Reviews for Hoot
Booklist Monthly Selections - #2 October 2002
Gr. 5-8. It seems unlikely that the master of noir-tinged, surrealistic black humor would write a novel for young readers. And, yet, there has always been something delightfully juvenile about Hiaasen's imagination; beneath the bent cynicism lurks a distinctly 12-year-old cackle. In this thoroughly engaging tale of how middle-schooler Roy Eberhardt, new kid in Coconut Cove, learns to love South Florida, Hiaasen lets his inner kid run rampant, both the subversive side that loves to see grown-ups make fools of themselves and the righteously indignant side, appalled at the mess being made of our planet. When Roy teams up with some classic children's lit outsiders to save the home of some tiny burrowing owls, the stage is set for a confrontation between right-thinking kids and slow-witted, wrongheaded civic boosters. But Hiaasen never lets the formula get in his way; the story is full of offbeat humor, buffoonish yet charming supporting characters, and genuinely touching scenes of children enjoying the wildness of nature. He deserves a warm welcome into children's publishing. ((Reviewed October 15, 2002)) Copyright 2002 Booklist Reviews
Horn Book Guide Reviews 2003 Spring
This is a G-rated mystery/adventure set in South Florida, peopled with original, wacky characters. New kid Roy hooks up with a teenage runaway and his sister to protect the nesting ground for burrowing owls, threatened by construction. The narrative carries a lot of frenzied commotion that becomes more preposterous with each new character. Not consistently a hoot, but worthy of a holler, Hiaasen's first YA book is a humorous diversion. Copyright 2003 Horn Book Guide Reviews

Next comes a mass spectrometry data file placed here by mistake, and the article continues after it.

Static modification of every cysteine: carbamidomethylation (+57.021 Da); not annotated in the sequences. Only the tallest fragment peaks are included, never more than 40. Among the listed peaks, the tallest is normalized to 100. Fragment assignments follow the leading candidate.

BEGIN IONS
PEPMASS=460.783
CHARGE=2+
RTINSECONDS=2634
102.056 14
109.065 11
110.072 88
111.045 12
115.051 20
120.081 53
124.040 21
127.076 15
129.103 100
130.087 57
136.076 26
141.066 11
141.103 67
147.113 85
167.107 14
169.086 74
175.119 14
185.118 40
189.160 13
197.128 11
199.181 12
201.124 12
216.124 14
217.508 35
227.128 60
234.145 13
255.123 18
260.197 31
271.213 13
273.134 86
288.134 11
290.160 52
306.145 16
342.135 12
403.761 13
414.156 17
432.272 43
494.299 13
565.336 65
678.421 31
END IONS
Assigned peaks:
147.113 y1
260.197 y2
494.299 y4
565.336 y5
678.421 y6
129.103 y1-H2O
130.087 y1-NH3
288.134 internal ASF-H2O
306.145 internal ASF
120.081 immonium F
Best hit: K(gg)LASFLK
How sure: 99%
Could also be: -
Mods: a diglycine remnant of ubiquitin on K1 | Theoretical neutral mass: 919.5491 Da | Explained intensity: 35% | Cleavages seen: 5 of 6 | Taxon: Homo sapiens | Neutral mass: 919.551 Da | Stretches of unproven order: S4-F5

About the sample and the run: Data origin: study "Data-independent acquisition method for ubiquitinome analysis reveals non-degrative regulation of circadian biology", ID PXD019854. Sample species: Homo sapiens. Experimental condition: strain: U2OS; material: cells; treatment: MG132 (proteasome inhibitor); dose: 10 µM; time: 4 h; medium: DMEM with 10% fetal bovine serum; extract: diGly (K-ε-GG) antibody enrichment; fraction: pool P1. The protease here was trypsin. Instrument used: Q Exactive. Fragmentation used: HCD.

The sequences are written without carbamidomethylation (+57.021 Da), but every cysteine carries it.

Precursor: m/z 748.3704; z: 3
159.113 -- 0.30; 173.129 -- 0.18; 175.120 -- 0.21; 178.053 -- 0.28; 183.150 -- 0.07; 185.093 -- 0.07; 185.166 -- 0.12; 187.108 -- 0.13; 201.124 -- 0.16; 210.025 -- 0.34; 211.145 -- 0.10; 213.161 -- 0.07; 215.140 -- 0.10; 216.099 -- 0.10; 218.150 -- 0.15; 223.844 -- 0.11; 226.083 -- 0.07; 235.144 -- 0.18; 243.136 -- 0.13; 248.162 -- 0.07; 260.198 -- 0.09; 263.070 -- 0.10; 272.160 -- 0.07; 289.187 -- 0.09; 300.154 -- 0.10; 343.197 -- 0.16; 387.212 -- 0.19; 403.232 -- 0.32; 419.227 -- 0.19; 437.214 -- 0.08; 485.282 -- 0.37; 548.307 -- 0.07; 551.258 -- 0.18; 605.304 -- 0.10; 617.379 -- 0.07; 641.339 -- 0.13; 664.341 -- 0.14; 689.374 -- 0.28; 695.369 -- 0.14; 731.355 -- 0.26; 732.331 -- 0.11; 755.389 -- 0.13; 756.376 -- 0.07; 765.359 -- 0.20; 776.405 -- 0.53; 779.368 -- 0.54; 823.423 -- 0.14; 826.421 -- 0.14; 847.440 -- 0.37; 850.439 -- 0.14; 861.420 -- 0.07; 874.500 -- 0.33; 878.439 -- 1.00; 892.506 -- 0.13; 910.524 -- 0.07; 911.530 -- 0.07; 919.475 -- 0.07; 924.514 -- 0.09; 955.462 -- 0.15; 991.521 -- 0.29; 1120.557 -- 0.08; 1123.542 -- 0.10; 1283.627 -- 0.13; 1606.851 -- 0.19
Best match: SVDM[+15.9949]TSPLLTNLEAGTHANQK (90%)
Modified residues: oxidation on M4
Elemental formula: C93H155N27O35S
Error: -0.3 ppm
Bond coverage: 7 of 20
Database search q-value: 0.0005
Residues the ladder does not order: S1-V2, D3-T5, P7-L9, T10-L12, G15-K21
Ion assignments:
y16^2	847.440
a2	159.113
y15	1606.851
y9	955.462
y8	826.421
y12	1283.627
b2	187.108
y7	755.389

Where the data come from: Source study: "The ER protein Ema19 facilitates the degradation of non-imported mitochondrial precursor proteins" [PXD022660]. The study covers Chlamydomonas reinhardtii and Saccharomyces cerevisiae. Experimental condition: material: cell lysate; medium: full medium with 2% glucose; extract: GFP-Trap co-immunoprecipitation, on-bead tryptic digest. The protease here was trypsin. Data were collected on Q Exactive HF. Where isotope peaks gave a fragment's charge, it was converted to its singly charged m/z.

Horn Book Magazine Reviews 2002 #6
Hoot is quintessential Hiaasen-a mystery/adventure set in South Florida, peopled with original and wacky characters-with a G rating. Roy Eberhart, the new kid in town, hooks up with teenage runaway Mullet Fingers (so named because he can catch fish with his bare hands) and his sister Beatrice, a "major soccer jock...with a major attitude." The three discover that the proposed site for a Mother Paula's All-American Pancake House is also a nesting ground for small burrowing owls, a protected species, and they attempt to halt construction. Initiating a cover-up that reaches all the way to the mayor's office, Mother Paula's executives ignore the owls and try to speed up groundbreaking ceremonies before the public learns their secret. But Mullet Fingers sabotages their efforts: he removes survey stakes; puts alligators in the portable toilets; and releases a mess of cottonmouth snakes to scare away the guard dogs. The narrative carries a lot of frenzied commotion that only becomes more preposterous with each new character's entrance. There's Garrett, "king of phony farts" at middle school; Officer Delinko, not "the sharp-est knife in the drawer"; and Kalo, the amiable rottweiler trainer ("That vun dere is Max. That vun, Klaus. That vun, Karl. And that big vun is Pookie Face"). Each individual has a story to tell, sometimes advancing the plot (Officer Delinko's ambitious investigation provides believable access to all characters) and sometimes imposing an earnestness at odds with the humor (Beatrice and Mullet Fingers endure a dismal home situation). Not consistently a hoot, but worthy of a holler, Hiaasen's first YA book succeeds as a humorous diversion. Copyright 2002 Horn Book Magazine Reviews
Kirkus Reviews 2002 July #2